Boston Women’s Journal - February/March 2008
Choosing an Alternative Healthcare Provider
There are many good reasons to work “outside the box” of traditional medical care. I have gratitude for a system that has saved so many lives, but recognize its limitations.
A person may only have limited time with the doctor regardless of the problem. I know a gentleman who was pushed out of the doctor’s office after a diagnosis of cancer in fifteen minutes. He had questions, was crying from shock and fear, yet he had to leave immediately. The room was needed. He then had to wait several weeks to speak with another doctor, at yet another facility. This story surprises no one. It is inhumane, yet the doctor didn’t have the time required to reassure the patient. There was a line of patients in the waiting room. We all nod our heads at this story. My patient is eighty-six.
Our co-payments for an individual visit may be what we paid for all our services for a year’s care before co-payments existed. You are really in trouble if you have a chronic illness. The current medical answer may be lots of pills and maybe tests, but only if they are covered adequately by your insurance policy.
So we seek alternatives. I moved to complementary medicine (a practice that includes the best of both worlds, the traditional and modern) to care for people who have problems too confusing or too time consuming to be diagnosed and treated within traditional Western care. I have a formal background as a Rehabilitation Counselor, with traditional training in medical practices and psychotherapy. I added many years of alternative training and continue to work to keep current with both mainstream and alternative modalities.
As a Medical Intuitive, Energy Healer, and Integrative Therapist, I want to stay the course with people, not just see them once. I want to build a relationship of healing, and work with people to achieve their optimal level of health. This past month three women I worked with are successfully pregnant after years without success using traditional means. A woman who suffered from severe arthritis is now back to her normal schedule. I can’t always help everyone. I wish I could.
When is an alternative practitioner safe? Will you feel worse? Anyone can call themselves an alternative practitioner. There are no specific qualifications such as an M.D. that establish a basic level of knowledge or peer review. It is daunting. And there are a lot of people claiming to have the answer out there. Pick up any magazine and you will often find a range of alternative choices from past life readers to homeopathic physicians.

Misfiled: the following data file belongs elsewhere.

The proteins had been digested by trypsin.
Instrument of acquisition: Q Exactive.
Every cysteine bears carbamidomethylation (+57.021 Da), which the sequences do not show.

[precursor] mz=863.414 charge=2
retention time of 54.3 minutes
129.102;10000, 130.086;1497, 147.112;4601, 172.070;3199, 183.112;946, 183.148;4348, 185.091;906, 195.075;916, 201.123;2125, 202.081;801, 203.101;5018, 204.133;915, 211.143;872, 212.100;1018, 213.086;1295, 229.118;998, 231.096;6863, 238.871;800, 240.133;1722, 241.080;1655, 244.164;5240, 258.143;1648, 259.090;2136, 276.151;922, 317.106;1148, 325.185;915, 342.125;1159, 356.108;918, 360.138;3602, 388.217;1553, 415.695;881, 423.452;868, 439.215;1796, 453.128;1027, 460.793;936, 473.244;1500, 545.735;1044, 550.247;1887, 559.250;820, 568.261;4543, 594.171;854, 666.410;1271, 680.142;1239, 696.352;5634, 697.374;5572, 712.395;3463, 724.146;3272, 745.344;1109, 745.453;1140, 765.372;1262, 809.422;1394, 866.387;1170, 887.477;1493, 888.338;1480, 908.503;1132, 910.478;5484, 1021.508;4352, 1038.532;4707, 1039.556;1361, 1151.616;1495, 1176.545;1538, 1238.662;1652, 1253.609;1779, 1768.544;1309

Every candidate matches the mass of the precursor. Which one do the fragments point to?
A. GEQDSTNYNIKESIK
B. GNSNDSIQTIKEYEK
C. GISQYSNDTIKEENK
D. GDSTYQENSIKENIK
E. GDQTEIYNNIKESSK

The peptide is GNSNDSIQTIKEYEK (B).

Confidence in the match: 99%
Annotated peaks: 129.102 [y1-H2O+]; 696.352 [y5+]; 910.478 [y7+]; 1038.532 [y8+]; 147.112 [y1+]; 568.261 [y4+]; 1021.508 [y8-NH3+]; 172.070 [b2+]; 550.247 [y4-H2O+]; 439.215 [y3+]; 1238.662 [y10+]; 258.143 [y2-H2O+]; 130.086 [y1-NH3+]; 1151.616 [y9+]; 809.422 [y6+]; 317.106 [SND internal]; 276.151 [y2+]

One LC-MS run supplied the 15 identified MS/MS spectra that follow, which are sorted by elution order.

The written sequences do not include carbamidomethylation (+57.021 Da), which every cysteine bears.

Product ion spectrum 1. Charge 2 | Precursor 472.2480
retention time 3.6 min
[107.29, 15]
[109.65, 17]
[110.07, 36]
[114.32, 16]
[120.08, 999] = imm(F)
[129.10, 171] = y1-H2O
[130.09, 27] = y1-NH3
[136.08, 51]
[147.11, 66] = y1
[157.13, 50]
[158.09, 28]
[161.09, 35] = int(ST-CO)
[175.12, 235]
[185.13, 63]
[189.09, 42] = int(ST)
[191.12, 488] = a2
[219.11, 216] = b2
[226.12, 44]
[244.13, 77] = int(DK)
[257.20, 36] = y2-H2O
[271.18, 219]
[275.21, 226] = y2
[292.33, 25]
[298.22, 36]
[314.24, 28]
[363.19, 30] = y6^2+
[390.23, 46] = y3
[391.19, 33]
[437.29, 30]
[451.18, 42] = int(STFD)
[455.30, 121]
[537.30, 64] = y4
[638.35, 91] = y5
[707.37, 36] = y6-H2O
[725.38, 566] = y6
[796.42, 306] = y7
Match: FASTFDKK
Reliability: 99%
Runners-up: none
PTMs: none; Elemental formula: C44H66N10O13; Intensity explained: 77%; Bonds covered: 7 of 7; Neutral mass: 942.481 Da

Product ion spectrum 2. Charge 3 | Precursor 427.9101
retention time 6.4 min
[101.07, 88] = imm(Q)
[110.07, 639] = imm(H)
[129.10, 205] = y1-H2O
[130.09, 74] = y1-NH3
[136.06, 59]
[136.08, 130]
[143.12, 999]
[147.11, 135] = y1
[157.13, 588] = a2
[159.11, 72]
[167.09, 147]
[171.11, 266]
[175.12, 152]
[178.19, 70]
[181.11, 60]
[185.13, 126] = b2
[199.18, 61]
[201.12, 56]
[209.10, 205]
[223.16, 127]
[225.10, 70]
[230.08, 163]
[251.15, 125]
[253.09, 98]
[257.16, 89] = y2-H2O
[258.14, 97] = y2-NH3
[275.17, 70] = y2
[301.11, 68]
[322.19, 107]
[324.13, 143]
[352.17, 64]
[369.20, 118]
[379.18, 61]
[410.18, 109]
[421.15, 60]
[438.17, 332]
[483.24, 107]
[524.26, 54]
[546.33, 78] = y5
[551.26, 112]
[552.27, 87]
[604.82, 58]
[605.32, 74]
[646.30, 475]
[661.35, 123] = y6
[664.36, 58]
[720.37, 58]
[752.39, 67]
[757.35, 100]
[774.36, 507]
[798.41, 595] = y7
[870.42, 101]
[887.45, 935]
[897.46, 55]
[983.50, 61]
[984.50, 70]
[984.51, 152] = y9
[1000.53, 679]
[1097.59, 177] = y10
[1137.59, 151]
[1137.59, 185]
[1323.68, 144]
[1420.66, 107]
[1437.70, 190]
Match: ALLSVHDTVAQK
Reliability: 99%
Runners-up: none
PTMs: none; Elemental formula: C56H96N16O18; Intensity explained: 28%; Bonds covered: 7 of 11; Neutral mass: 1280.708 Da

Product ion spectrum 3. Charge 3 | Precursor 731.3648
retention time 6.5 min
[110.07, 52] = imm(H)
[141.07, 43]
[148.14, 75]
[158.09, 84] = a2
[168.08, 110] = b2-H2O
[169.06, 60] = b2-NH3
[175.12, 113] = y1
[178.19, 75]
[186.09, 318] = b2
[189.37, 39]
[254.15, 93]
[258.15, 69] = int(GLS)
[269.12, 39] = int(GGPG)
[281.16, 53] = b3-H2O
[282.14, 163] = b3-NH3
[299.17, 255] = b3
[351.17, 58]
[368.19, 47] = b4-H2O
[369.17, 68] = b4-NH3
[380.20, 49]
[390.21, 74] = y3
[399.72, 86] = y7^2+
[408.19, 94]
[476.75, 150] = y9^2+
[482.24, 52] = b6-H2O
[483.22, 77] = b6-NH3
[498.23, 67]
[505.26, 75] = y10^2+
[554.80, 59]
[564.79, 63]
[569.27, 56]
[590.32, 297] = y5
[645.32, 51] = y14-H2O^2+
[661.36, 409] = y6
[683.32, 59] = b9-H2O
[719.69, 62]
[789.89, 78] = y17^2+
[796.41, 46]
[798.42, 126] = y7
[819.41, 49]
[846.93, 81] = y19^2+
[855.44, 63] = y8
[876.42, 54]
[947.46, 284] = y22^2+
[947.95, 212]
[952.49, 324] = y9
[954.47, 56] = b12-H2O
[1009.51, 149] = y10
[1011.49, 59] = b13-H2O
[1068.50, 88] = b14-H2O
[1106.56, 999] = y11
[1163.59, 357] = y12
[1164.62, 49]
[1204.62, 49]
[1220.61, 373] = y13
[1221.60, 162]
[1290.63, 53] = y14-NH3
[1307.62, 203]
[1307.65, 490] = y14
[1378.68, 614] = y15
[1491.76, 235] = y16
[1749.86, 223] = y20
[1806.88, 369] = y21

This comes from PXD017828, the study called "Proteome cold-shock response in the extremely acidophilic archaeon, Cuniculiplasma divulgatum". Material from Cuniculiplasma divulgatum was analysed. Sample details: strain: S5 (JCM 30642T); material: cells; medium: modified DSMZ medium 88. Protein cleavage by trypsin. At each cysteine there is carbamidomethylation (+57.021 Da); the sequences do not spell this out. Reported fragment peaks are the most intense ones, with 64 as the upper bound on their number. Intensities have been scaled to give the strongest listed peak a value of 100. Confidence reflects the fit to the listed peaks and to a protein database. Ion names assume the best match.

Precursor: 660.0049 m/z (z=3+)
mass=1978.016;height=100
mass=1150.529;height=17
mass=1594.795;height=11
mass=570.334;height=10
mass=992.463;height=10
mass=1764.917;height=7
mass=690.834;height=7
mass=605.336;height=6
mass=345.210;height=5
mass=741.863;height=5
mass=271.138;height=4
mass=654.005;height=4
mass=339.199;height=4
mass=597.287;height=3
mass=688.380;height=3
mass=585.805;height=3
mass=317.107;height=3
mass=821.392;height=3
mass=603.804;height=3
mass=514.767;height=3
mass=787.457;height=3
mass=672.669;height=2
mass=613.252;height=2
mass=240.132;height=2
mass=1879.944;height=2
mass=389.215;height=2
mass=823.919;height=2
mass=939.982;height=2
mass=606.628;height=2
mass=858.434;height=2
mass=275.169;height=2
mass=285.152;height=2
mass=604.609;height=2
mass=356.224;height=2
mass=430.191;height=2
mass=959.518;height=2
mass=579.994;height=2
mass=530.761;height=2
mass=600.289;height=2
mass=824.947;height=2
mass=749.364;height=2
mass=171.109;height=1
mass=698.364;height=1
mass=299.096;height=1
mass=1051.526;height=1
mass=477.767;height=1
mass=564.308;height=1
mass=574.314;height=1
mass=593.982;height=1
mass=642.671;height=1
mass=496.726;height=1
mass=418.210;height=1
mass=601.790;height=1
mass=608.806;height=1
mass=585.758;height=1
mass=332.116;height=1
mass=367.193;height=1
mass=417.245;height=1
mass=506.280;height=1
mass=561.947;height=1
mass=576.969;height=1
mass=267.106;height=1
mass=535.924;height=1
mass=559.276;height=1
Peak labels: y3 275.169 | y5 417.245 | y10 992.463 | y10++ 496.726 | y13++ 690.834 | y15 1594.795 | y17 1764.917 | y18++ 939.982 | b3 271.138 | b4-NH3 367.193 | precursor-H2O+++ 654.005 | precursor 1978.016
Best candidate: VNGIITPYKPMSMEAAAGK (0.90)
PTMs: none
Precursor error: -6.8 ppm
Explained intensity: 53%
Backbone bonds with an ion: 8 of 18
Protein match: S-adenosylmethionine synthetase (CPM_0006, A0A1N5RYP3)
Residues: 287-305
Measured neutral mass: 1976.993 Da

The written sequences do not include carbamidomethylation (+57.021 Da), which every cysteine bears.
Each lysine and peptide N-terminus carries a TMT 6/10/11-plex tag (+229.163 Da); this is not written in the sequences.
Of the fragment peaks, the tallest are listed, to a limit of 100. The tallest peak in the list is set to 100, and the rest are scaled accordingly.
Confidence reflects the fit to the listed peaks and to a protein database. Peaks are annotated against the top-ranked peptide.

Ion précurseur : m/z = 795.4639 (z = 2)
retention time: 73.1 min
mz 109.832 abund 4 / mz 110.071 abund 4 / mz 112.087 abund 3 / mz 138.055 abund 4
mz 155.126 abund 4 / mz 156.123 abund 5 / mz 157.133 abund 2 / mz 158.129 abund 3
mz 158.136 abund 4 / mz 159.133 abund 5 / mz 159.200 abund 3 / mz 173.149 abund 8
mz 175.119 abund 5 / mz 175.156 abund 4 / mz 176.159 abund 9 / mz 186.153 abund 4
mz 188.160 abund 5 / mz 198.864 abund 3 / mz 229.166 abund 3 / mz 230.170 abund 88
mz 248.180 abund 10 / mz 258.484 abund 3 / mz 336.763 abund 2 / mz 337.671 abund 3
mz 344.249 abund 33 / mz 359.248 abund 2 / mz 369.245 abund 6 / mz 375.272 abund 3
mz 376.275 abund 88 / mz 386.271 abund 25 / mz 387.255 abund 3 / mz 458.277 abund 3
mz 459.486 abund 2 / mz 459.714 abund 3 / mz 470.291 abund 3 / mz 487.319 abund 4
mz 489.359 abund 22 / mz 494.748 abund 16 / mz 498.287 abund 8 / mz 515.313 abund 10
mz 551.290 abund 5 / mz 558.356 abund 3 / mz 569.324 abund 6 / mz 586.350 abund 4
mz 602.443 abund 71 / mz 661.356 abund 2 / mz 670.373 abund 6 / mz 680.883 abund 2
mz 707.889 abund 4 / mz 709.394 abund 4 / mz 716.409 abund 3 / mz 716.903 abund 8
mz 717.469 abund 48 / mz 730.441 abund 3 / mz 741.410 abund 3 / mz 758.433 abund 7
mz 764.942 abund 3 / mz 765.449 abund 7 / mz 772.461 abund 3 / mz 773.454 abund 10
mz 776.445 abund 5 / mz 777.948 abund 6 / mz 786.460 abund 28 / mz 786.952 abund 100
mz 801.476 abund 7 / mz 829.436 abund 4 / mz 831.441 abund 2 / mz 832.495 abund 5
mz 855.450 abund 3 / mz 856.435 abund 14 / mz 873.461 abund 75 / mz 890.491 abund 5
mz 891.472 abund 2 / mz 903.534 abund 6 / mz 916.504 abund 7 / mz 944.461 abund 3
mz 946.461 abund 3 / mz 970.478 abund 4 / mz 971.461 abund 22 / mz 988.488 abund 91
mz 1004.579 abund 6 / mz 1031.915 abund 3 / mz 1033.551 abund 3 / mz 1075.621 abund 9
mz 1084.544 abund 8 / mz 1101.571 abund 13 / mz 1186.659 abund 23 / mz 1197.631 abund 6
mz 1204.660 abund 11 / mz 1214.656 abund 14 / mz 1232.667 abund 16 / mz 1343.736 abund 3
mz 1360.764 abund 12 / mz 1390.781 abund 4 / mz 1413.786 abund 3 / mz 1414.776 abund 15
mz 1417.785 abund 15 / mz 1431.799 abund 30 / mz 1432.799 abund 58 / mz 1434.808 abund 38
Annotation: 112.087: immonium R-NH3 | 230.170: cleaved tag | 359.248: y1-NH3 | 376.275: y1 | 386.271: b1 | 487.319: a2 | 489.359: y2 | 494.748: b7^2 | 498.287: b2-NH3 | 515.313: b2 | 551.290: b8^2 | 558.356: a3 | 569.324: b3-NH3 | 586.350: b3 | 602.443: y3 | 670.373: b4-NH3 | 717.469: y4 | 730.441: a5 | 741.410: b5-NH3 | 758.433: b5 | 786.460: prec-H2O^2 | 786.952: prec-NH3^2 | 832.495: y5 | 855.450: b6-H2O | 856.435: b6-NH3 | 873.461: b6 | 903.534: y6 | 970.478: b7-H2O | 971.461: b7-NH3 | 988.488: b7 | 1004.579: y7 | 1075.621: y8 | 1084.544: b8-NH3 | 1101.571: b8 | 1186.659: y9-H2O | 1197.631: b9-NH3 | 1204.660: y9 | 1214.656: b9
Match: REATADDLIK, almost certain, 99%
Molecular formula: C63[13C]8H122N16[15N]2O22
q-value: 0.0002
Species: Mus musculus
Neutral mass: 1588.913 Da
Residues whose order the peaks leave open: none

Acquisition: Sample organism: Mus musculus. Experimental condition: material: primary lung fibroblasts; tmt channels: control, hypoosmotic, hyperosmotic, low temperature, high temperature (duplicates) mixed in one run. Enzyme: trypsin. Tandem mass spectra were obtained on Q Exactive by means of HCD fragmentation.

Are there ways to check and make sure that the person you go to for alternative care is safe and knowledgeable? As always common sense is the key.
I know of several practitioners in this area who call themselves Doctor, yet their doctorate may be in something unrelated to health, psychology or medicine. How does this happen? They are allowed to use the honorarium doctor as a title, and what people assume about their training is not their problem. Always check. Find out if they have a web site. A visit through cyberspace will usually provide the details you need. Most reputable practitioners have one for just this reason. We want an open book on our history, training and experience. If you have trouble finding information that is a warning sign.
Interview the practitioner. Anyone who cares about your health will spend fifteen minutes talking with you and explaining their methods of practice and what to expect when you see them.
Ask if they work cooperatively with other practitioners in both the traditional and the alternative world. Most of us have a good group of doctors and alternative care practitioners with whom we work. These are people that can also provide a reference for the practitioner. Knowing that there is a good cross referral system is also reassuring. I know what I can and cannot help with, and having reliable people to send folks to is very important. Someone who never refers out is usually foolish. No one can do it all.
Special care is required in the area of therapy. As I mentioned I trained traditionally, and gradually have moved to more alternative modalities. Practitioners who do not have a “real” degree or license to practice therapy can cause untold damage. New ideas and methods are great, but a basic understanding of human mental processes is essential to “do no harm”.
Find out if they are members of any associations, and what the qualifications for membership are. These associations are created to further the practice of a specialty and are often very happy to send you information. Be safe and use all the tools at your disposal to get well and stay healthy. You deserve it.